Whole-cell and single channel K+ currents were recorded with an Axopatch-1D amplifier and a DigiData 1200 interface (Axon Instruments, Foster City, CA) using patch-clamp techniques. Patch pipettes (2–3 MΩ) were fabricated on an electrode puller (Sutter Instrument Company, Novato, CA) using borosilicate glass tubes and fire polished on a microforge (Narishige Scientific Instruments, Japan). Command voltage protocols and data acquisition were performed using pCLAMP-8 software (Axon Instruments). All experiments were performed at room temperature (22–24ºC). For recording optimal whole-cell Kv currents (IK(V)), cells were superfused with a standard extracellular solution containing (mM) 141 NaCl, 4.7 KCl, 3.0 MgCl2, 10 HEPES, 1 EGTA, and 10 glucose (pH 7.4). The pipette (intracellular) solution contained (mM) 135 KCl, 4 MgCl2, 10 HEPES, 10 EGTA, and 5 Na2ATP (pH 7.2). Under whole-cell configuration, the resting membrane potential (Em) was measured in all cell types in current-clamp (I=0) mode.

For cell-attached recording of single-channel Kv currents (iK(V)), the pipette (extracellular) solution contained (mM): 135 KCl, 10 HEPES, 1.2 MgCl2, 10 glucose, and 5 EGTA (pH 7.2). The bath solution was the same as described for the whole-cell IK(V) recording. The amplitude of single-channel iK(V) in cell-attached membrane patches was determined with Fetchan and pStat analysis programs (Axon Instruments). The pipette solution used to measure iK(V) contained high (135 mM) [K+] so that the K+ equilibrium potential (EK) would be close to 0 mV. The current (iK(V))-voltage relationship results are presented as a function of the current amplitude against the command potential (Ecomm) applied to the patched membrane. Because of a negative resting Em, the actual transmembrane potential across the patched membrane (Epatch) is equal to the difference between the Ecomm and resting Em [Epatch = (−EcommEm)]. This is why the single channel current-voltage curves do not reverse at EK (≈ 0 mV), but reverse at a potential equals to −Em.

Green fluorescence emitted at 507 nm was used to visualize the cells transfected with KCNA5/GFP or pCMS-EGFP constructs by an inverted Nikon microscope (Eclipse/TE200) with the TE-FM epi-fluorescence attachment. The cell images were acquired with an Image Intensifier Tube/Philips 1381 system (Stanford Photonics Electronic Imaging Technologies, Palo Alto, CA).

Single-cell RT-PCR.

To determine the mRNA expression of exogenous human KCNA5 in rat PASMC transfected with human KCNA5 gene at the single-cell level, multiplex single-cell RT-PCR was performed according to a modified protocol previously described by Comer et al. (16). Briefly, after recording IK(V), the whole cell was carefully aspirated into a collection pipette, which contained 12 μl of the pipette solution supplemented with 10 μM dNTP and 0.5 U/μl RNase inhibitor. The content in the pipette was then expelled immediately into a 0.2-ml PCR tube which contained 8 μl of the solution composed of 10 mM Tris-HCl, 50 mM KCl, 2.5 mM MgCl2, 10 mM dithiothreitol, 1.25 mM oligo(dT), 0.5 mM dNTPs, and 5 U AMV reverse transcriptase XL. The reverse transcription (RT) was performed for 60 min at 42°C. Then, first-round PCR with 45 cycles was performed in the same tube by the addition of 80 μl of the pre-mix PCR buffer containing 10 mM Tris-HCl, 50 mM KCl, 2.5 mM MgCl2, 20 nM of each sense and antisense primers (First primers) for all the genes of interest, and 5 units of Taq polymerase (RNA PCR kit, Takara). Two-μl aliquots of the first-round PCR products were re-amplified by the second-round PCR with 25–30 cycles, which was separately carried out using fully nested gene-specific primers (Nested primers) for each target gene. Second-round PCR-amplified products were separated on 1.5% agarose gel and visualized with GelStar gel staining. β-actin mRNA was used an internal control. The sense and antisense primers were specifically designed from the coding region of human KCNA5 gene (NM_002234) (Table 1) to amplify human KCNA5; the primers do not completely match with rat KCNA5.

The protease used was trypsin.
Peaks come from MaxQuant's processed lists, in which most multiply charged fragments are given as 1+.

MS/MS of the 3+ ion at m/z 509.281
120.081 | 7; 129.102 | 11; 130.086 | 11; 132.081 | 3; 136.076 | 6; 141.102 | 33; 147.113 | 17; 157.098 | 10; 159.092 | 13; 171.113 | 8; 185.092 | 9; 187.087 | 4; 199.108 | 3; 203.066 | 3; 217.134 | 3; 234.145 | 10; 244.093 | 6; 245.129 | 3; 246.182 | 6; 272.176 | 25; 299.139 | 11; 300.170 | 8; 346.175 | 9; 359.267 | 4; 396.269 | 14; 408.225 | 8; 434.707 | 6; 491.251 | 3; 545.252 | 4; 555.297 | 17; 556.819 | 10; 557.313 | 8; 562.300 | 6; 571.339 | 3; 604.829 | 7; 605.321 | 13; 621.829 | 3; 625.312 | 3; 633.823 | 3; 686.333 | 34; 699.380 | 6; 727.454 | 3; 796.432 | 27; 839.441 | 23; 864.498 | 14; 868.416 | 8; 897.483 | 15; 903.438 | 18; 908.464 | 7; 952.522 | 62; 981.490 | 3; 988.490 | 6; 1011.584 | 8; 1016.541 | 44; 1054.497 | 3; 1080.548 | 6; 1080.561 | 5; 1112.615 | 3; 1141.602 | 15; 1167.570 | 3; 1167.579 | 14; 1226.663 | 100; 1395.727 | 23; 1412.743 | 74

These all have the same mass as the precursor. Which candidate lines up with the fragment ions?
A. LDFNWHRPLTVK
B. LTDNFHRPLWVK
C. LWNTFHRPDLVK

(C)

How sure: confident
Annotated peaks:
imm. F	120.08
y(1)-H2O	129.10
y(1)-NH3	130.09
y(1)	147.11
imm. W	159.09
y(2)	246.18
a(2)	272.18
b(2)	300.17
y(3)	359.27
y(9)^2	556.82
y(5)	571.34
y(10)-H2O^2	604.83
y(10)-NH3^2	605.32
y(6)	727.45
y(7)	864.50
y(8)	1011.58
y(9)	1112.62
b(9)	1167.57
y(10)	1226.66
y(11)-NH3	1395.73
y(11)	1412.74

Table 1
Oligonucleotide sequences of the primers used for RT-PCR

RNA extraction and regular RT-PCR.

Total RNA was isolated from rat PASMC, rat MASMC, HEK-293, and COS-7 cells, and RT-PCR was performed according to protocols described previously (41). The sequences of sense and antisense primers (Table 1) were specifically designed from the coding regions of various rat and human Kv channel α and β subunits. Primer fidelity and specificity were examined using a BLAST program. As a control for integrity of total RNA, primers specific for β-actin or GAPDH were used. The net intensity values of the PCR product bands, measured by a Kodak Electrophoresis Documentation System (Eastman Kodak Company; Rochester, NY), were normalized to the net intensity values of the β-actin or GAPDH signals; the ratios are expressed as arbitrary units for quantitative comparisons.

Acute hypoxic treatment.

Acute hypoxia was established as described previously (56). Briefly, normoxic conditions were established by bubbling the superfusion solution with room air to achieve Po2 ranging from 140 to 149 mmHg at 24°C. Hypoxia was established by directly dissolving 0.8 mM sodium dithionite (Na2S2O4, Sigma), an oxygen scavenger that combines with oxygen and decreases Po2 in solution, in the extracellular solution to achieve a Po2 ranging from 22 to 40 mmHg. An oxygen electrode (Microelectrodes, Londonderry, NH) was positioned in the cell chamber on the microscope stage to continuously monitor the Po2. Sodium dithionite had no effect on Kv channel activity unless accompanied by a reduction in Po2. Rigorously bubbling the Na2S2O4 (0.8 mM)-containing solution with room air for 20–30 min increased the Po2 to approximately 145 mmHg. Application of the Na2S2O4-containing normoxic solution to KCNA5-transfected cells did not affect the KCNA5 currents.